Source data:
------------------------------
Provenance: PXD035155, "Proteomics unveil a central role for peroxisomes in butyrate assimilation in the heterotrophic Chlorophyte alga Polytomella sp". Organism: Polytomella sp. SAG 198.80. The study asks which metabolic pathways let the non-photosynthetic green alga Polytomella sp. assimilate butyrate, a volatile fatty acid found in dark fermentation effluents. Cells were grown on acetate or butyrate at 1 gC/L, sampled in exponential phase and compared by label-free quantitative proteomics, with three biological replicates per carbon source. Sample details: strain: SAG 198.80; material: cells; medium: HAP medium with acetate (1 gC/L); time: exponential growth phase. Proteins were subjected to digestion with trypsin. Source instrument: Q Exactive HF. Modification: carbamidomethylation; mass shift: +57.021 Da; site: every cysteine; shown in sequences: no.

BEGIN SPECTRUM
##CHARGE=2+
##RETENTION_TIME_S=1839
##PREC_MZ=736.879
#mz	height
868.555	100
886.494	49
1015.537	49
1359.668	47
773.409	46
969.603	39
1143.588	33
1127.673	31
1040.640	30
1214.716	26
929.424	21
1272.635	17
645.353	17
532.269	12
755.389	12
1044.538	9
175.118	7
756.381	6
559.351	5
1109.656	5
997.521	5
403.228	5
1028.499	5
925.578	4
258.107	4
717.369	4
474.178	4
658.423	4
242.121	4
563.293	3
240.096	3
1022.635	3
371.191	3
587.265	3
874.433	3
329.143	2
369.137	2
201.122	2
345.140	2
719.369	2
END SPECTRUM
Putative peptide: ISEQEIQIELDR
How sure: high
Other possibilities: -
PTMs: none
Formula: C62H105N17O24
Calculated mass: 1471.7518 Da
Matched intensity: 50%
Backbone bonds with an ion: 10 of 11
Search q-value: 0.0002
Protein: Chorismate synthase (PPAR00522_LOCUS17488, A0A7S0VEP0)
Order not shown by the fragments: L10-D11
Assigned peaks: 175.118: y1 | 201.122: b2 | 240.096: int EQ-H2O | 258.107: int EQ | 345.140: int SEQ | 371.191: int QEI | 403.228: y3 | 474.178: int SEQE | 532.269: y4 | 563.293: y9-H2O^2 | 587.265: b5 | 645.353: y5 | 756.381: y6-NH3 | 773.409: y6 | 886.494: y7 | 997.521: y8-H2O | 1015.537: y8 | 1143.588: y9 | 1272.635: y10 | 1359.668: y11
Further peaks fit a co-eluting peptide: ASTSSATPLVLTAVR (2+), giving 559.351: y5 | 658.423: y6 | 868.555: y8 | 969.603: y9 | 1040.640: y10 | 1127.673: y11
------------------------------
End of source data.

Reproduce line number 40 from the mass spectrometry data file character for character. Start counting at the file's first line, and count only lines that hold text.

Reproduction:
587.265	3